• When working on the sit, vary where your dog is sitting in relationship to your body.  Sometimes have your dog sit at your side or sometimes have your dog sit in front of you.  You can also ask your dog to sit and move your own body so that you are standing beside your dog or standing in front of your dog.  All of these changes help your dog to understand the skill in all situations.
  • Continue to gradually increase the distance (up to 6 feet) you are from your dog before slowly delivering a treat.
  • Add other positions such as the down or stand only when your dog is rock solid on the sit.

COMMON ERRORS – Handlers Make

  • Progressing too quickly.  Make sure your dog really understands his job before adding duration or distance.
  • Helping the dog to be correct.  I.e. delivering the treat quickly so the dog will not move.  Let your dog learn remaining still will get loads of treats, moving make the rewards go away.
  • Not withdrawing the treat hand quickly Really exaggerate moving your hand away.  This communicates to your dog that he has lost the opportunity to get the treat.
Give your dog verbal feedback to let him if he is right or wrong when training the Slow Hand skill.  For example, while bringing the treat to your dog, if he starts to get up, simply tell him “no” or “wrong” and quickly withdrawal the treat.  Only after your dog seats himself will you start to deliver the treat again.


Video Notes: First in the video, Karrde and I are working on Slow Hands.  He has only done this drill a few times, so we start easy and keep growing the drill with Karrde’s success.  While training, I noticed that Karrde is looking away from the treat hand.  This is effort to be correct, as he is trying to ignore the treat so he will not get into trouble.  BUT I do not want him disengaging.   If he looks away, I stop motion and wait until he looks back.  When he does, he is praised and I continue my slow hand toward him.  During this session, we try from a down position as well.  When he moved, I marked the error and then placed him back on the down, I do not give another command.   At the end of our session, we added the Jump To Hand game randomly to keep Karrde on an ACTIVE sit.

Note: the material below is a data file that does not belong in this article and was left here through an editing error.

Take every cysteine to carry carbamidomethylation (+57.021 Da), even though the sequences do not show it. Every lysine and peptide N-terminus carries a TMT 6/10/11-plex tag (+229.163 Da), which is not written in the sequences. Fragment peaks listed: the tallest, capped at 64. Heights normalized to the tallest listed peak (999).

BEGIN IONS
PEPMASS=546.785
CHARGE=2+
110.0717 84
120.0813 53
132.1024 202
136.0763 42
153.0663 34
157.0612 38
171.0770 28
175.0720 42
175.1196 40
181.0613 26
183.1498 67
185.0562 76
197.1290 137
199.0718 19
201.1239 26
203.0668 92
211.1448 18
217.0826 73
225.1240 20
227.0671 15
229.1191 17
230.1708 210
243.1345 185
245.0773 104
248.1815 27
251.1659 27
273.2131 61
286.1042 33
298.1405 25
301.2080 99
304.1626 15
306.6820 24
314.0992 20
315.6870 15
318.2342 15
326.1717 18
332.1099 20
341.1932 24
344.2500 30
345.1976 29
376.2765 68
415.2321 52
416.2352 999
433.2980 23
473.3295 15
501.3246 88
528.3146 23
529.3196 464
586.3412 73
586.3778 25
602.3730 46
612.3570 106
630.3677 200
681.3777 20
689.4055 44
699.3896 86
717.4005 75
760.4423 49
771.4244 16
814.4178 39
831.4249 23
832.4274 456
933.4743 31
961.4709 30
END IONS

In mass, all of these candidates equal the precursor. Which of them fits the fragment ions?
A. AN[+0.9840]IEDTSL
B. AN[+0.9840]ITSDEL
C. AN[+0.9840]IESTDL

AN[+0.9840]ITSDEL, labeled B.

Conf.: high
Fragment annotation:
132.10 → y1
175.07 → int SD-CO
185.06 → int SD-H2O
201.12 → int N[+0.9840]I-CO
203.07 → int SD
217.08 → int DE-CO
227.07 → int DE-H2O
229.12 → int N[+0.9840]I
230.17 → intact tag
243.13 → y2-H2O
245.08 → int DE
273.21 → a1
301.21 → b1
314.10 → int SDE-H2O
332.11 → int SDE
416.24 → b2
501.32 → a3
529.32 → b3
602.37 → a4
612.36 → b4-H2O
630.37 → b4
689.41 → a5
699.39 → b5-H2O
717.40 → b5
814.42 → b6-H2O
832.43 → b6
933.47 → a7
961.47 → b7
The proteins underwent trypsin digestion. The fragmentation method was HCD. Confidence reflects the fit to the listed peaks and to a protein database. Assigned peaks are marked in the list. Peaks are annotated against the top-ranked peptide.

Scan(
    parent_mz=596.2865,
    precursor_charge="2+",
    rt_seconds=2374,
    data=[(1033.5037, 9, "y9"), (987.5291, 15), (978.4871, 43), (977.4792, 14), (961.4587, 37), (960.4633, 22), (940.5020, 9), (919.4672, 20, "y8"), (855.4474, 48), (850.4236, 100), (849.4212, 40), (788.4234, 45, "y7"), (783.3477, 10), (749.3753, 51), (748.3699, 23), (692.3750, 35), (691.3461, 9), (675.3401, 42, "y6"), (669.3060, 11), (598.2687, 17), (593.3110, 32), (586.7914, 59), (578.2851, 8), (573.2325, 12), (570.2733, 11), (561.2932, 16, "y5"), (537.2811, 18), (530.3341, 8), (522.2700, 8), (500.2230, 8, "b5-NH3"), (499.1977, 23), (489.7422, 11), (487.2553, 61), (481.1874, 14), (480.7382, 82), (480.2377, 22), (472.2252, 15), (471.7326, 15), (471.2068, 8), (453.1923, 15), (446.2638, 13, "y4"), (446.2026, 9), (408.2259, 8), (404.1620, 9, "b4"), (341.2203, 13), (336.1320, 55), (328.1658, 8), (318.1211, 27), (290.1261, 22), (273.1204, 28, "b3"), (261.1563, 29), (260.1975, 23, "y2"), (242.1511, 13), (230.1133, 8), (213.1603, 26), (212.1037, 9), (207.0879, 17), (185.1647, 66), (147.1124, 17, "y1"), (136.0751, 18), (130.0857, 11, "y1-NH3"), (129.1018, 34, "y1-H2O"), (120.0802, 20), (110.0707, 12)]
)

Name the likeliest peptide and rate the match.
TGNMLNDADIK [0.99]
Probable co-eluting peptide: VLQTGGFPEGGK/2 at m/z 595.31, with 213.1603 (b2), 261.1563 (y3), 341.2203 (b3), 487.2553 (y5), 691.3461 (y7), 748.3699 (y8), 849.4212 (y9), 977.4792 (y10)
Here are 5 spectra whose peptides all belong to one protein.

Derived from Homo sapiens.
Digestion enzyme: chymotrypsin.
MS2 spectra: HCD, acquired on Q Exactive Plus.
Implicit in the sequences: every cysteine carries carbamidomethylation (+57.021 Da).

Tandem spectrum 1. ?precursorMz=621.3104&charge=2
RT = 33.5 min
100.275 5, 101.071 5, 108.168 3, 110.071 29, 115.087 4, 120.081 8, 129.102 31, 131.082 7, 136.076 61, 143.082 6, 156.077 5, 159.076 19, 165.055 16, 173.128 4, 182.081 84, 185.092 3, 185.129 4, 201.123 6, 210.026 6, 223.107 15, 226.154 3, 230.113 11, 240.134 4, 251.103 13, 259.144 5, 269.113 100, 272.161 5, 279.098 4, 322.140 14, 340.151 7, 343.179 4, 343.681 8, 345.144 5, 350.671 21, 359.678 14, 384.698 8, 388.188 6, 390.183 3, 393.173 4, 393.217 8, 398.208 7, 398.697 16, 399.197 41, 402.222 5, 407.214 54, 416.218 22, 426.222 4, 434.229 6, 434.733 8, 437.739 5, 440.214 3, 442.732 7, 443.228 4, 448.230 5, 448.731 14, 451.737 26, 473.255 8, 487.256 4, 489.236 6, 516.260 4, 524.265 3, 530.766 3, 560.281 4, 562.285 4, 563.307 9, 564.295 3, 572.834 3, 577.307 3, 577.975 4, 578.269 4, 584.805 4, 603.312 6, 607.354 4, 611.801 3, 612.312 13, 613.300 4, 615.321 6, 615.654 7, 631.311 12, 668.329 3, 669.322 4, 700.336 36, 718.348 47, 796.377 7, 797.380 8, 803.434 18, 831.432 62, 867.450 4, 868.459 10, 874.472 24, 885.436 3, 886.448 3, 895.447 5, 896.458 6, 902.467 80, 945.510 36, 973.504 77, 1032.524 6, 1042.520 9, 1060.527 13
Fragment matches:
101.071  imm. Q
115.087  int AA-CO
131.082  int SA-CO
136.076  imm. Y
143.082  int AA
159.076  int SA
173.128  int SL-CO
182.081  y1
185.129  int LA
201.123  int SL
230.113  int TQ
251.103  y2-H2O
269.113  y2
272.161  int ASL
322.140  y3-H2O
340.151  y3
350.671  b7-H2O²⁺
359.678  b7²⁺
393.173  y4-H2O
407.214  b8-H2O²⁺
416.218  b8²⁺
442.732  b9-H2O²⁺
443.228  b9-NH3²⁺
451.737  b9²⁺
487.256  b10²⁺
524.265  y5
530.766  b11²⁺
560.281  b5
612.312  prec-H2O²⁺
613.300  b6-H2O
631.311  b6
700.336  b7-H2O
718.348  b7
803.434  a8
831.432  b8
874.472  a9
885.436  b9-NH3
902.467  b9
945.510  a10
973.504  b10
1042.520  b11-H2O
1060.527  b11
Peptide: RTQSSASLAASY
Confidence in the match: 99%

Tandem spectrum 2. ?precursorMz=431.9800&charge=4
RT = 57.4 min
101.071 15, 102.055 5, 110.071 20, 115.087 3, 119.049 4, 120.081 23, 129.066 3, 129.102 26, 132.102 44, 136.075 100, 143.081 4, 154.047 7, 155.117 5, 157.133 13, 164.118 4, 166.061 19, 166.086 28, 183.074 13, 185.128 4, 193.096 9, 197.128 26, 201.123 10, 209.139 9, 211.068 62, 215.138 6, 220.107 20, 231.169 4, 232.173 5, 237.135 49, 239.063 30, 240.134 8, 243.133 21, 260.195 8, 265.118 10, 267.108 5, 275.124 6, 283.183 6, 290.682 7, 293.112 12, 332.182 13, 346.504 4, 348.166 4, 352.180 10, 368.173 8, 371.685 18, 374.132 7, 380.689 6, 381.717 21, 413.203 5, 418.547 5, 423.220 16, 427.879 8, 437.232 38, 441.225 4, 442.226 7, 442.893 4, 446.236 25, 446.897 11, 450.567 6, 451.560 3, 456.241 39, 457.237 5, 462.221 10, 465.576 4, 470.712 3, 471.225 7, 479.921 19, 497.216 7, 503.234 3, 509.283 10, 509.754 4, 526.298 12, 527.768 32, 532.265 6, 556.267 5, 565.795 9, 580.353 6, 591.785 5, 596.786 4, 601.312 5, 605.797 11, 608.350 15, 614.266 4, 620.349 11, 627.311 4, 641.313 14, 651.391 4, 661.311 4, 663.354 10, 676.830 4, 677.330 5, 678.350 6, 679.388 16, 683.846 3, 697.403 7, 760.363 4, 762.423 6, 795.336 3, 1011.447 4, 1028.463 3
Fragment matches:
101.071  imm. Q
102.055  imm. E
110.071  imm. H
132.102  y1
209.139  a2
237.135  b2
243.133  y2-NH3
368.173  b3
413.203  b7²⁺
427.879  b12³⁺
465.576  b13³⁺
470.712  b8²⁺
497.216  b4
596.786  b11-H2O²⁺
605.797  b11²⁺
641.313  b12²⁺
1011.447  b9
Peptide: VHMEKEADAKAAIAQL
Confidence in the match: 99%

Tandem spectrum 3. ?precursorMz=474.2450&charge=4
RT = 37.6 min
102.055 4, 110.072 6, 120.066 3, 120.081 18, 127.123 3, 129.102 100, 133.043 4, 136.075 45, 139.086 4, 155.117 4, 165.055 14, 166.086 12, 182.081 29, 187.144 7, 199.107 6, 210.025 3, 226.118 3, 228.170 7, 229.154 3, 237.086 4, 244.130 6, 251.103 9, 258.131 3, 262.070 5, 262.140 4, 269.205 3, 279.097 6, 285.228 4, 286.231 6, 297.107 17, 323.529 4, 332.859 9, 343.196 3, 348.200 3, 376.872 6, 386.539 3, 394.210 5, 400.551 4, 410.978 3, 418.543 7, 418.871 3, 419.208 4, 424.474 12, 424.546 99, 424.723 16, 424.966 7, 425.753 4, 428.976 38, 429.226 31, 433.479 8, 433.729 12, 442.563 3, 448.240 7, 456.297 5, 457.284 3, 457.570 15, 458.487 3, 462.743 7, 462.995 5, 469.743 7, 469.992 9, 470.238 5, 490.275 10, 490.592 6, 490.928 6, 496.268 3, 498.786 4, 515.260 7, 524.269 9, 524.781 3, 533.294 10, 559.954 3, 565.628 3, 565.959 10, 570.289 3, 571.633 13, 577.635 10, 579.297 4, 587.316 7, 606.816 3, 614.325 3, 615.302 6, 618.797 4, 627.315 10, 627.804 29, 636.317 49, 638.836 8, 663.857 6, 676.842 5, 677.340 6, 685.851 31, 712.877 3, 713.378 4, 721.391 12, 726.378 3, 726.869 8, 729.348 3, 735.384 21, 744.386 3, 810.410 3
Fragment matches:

Next in the video, Riker and I are working on his sit and remaining in place.  We have started adding distance between him and me during training.  Riker gets a reward occasionally just for the sit.  This is to maintain the “sit” behavior.  Once, Riker thinks about moving for the treat and thinks twice and decides to remain in place.  He got loads for praise for choosing correctly.






Questions? Ask DebbyQ

Transitions Games – Spin/Twirl

Transition Games are one of my favorite SECRETS.  I use transition games to move my dog from his crate to the working area or show ring, and back to his crate again.  I also use these Transition Games during training and in the show ring while moving between exercises, lining up for a start line stay in Agility, or Nosework, or any exercise, etc.

People often “lose” their dogs between exercises when showing, because their dogs are looking around and not focused on them.  During training, play tug and do things to keep your dog’s focus as you move around.  However, you cannot bring toys or treats into the show ring.

The Transition Games, that I teach you in this course, CAN be taken into the show ring to keep your dog’s attention and focus on you. Transition Games need to be taught, have desire built, and should be practiced and proofed like all skills and exercises.